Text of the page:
Moreover, for many of the species causing problems, the extent of the costs is often still unknown. "When we looked at the documented lists of known invasive aquatic plants, we found that there are no cost estimates for at least 26 species," explained the scientist.

Map with gaps

The recorded costs were also unevenly distributed across just a few countries, mainly in North America, Europe and Asia. And they were often far too low:

In West Africa, for example, water hyacinth is still a serious problem, despite efforts by contries such as Niger, Mali, Ivory Coast, Nigeria, Ghana and Senegal to control its spread. The authors have found that the cost of water hyacinth in South Africa is estimated at $5.5 million, while the economic impact of the infestation in African countries can exceed $100 million annually due to losses in fisheries and water quality problems.

Management considerations

Management options can be broadly categorised into physical, chemical, biological and integrated methods. Physical removal often creates small outcrops that continue to spread and regenerate; draining affects non-target organisms, and many aquatic plants survive draining for long periods of time.

"It is only possible to assess the cost-effectiveness of measures if the costs incurred by the invasive plant are known. This is especially true when it comes to the controversial use of pesticides in water bodies  which can have an impact on native aquatic flora and fauna or on affect human health," said Camille Musseau.

If mechanical control methods are not effective in the medium term, complementary strategies can be used, but these incur additional costs, and some of these approaches are considered harmful to the environment and lead to the selection of resistant weeds and risks to human health, e.g. from herbicides.

Integrated control, which combines different methods, can be more effective than a single method as it tackles invasive species from multiple angles and reduces management costs. The potential use of removed plant material as a bioenergy source and phytoremediation are options that can help control ecological damage and provide some economic compensation.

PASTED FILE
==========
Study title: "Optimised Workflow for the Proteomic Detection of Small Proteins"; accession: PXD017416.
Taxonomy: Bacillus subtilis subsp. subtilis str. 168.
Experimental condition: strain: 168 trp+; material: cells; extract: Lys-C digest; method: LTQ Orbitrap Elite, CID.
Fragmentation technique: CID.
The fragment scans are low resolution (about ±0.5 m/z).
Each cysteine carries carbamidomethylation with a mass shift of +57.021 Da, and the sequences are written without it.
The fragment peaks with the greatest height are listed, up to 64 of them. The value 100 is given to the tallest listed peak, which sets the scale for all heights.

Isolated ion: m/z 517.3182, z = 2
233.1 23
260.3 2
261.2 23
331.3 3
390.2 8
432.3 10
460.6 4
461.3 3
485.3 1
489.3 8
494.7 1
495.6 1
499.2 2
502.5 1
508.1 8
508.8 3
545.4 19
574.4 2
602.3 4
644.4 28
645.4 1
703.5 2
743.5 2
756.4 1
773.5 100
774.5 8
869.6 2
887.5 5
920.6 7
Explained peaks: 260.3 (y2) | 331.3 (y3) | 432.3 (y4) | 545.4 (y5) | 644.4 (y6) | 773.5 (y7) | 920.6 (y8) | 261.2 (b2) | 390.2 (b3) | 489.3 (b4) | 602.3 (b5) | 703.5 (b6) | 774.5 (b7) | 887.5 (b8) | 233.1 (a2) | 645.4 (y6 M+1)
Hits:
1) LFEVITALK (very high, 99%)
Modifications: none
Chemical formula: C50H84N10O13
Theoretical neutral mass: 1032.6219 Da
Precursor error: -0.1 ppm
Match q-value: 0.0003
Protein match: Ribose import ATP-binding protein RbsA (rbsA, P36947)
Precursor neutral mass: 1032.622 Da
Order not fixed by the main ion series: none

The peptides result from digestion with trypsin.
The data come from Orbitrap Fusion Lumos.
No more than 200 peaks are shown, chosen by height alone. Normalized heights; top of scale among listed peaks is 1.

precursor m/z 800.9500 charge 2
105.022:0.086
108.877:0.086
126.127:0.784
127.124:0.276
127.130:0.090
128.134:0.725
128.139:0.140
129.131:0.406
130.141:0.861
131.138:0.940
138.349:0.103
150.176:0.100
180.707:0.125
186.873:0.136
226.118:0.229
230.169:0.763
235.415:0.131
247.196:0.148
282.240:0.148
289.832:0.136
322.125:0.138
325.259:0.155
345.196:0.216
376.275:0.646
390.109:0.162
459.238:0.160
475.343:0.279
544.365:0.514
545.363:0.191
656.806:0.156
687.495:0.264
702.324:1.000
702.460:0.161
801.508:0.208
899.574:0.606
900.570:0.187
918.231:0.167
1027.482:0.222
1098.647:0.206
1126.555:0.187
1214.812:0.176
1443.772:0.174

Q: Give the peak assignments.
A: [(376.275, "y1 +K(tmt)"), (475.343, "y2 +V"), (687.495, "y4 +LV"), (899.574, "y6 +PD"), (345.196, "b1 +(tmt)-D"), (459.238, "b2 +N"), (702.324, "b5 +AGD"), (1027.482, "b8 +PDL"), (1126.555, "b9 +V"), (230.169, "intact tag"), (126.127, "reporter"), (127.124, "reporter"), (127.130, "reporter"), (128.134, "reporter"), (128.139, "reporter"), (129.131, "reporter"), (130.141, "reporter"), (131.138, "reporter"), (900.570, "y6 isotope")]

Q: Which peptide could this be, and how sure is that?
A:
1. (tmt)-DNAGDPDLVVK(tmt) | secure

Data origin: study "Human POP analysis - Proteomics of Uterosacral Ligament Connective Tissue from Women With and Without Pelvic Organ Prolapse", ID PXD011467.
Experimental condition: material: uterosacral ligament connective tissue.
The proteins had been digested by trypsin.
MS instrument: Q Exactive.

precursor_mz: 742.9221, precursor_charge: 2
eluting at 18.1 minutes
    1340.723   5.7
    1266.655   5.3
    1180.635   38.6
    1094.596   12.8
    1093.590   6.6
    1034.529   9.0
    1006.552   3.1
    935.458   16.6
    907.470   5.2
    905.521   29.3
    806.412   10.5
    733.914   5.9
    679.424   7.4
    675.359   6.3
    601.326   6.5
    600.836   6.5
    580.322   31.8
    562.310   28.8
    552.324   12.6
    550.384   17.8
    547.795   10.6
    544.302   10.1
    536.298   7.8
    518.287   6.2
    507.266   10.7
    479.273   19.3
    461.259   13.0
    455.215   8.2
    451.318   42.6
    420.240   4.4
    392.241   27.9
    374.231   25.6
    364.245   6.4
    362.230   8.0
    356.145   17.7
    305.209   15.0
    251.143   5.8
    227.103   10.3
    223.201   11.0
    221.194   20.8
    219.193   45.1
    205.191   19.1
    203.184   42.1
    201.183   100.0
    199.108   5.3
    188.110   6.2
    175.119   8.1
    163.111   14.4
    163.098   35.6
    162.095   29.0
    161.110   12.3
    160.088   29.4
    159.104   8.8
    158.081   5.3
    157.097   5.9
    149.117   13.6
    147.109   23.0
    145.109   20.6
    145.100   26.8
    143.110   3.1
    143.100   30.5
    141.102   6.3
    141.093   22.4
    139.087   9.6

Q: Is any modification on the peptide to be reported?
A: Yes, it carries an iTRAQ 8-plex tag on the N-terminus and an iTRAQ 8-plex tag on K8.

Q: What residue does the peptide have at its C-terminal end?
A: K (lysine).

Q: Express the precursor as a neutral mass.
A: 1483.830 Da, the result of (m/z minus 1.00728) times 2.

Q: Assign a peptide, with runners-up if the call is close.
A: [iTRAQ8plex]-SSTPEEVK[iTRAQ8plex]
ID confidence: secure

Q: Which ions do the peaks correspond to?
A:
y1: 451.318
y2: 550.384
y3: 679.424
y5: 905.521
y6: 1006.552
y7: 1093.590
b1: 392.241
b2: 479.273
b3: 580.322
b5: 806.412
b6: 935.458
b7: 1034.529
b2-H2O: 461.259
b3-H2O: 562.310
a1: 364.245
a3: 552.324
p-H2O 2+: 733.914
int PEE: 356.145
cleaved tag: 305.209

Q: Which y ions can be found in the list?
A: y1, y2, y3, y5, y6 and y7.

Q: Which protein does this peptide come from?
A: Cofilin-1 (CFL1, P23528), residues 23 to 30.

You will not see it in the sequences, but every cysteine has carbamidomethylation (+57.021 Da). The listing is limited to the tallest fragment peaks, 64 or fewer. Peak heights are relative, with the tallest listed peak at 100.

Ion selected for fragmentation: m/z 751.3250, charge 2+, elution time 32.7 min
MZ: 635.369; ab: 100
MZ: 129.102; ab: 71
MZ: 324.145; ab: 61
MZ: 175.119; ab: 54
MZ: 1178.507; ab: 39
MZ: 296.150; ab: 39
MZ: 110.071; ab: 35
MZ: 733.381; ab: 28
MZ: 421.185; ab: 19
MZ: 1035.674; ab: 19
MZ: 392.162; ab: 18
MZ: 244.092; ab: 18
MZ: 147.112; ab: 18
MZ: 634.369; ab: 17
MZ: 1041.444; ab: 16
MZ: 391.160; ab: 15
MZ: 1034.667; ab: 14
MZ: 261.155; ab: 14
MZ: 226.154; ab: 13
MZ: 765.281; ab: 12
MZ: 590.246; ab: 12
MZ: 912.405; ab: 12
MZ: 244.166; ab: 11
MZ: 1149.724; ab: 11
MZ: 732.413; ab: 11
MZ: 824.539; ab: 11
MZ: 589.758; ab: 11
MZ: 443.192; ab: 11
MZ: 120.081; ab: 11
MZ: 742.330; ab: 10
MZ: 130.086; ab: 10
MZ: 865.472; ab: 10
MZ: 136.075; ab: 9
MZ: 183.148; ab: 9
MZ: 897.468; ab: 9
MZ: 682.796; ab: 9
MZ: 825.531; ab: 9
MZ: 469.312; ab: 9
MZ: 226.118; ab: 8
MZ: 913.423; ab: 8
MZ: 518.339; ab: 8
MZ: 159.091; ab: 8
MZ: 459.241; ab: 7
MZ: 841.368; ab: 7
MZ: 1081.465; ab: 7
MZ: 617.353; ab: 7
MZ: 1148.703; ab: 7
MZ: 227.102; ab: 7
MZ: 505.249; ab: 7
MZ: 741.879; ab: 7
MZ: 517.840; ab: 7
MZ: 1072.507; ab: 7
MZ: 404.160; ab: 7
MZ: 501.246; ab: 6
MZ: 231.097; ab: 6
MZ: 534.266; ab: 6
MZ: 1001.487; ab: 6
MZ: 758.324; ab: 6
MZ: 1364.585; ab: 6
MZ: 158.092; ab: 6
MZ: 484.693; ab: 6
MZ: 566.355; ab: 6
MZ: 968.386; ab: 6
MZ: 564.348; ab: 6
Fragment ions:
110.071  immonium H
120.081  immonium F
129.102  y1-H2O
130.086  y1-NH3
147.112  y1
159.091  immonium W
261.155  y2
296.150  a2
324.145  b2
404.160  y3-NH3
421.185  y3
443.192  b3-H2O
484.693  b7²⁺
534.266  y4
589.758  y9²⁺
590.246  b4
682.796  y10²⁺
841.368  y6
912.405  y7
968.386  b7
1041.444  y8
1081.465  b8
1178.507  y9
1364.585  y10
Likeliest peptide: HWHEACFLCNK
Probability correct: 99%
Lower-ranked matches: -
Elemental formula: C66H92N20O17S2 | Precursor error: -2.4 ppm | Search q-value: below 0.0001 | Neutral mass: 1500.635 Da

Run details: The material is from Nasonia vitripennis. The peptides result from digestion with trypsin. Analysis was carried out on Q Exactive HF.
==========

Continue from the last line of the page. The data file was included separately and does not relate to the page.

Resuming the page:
The top ten most cost-intensive species

  1. Common water hyacinth (Pontederia crassipes): It is used worldwide as a pond plant and can overgrow inland waters in just a few weeks. The resulting lack of light can cause other aquatic plants and fish to die. 
  2. Waterthym (Hydrilla verticillata): The ground nettle can also spread massively and block sunlight for other organisms in the upper 50 centimetres. It can also harbour potentially toxic cyanobacteria.
  3. Purple loosestrife (Lythrum salicaria): In areas where purple loosestrife populations are expanding, they can impair the flow velocity of rivers and canals.
  4. Salt reedgrass (Sporobolus cynosuroides): Salt marram grass displaces other species with detrimental consequences for soil organisms and microfauna due to its dense root system. More serious is the invasion of salt marshes, where it hinders the growth of other plants and alters the ecosystem, as the dense growth hinders the drainage of water.
  5. Alligatorweed (Alternanthera philoxeroides): displaces native species and threatens biodiversity.
  6. Green seaweed (Caulerpa taxifolia): It overgrows native seagrass meadows in the sea, destroying the basis of life for many creatures; it is also poisonous.
  7. Smooth cordgrass (Sporobolus alterniflorus): Effects see 4: Salt reed grass (Sporobolus cynosuroides)
  8. Floating pennywort (Hydrocotyle ranunculoides): Adverse effects on biodiversity, by displacing native aquatic plants. Forms dominant stands at the water's edge in stagnant to slow-flowing waters; oxygen deficiency can occur under dense stands. Adverse effects on fishing, shipping, tourism and water management. 
  9. Canadian waterweed (Elodea canadensis): spreads massively and can thus threaten native vegetation and impair the management and utilisation of water bodies.
  10. Water fern (Azolla filiculoides): The large algae fern can lead to restrictions on the recreational use (e.g. boating, angling) of water bodies due to the mass populations that develop. The changes in water chemistry also jeopardise the use of water bodies as drinking water reservoirs.
Selected publications
Contact person

Camille Musseau

Research group
Reintroduction of the European Sturgeon to Germany

Sabine Hilt

Research Group Leader
Research group
Aquatic-Terrestrial Coupling and Regime Shifts
Research group(s)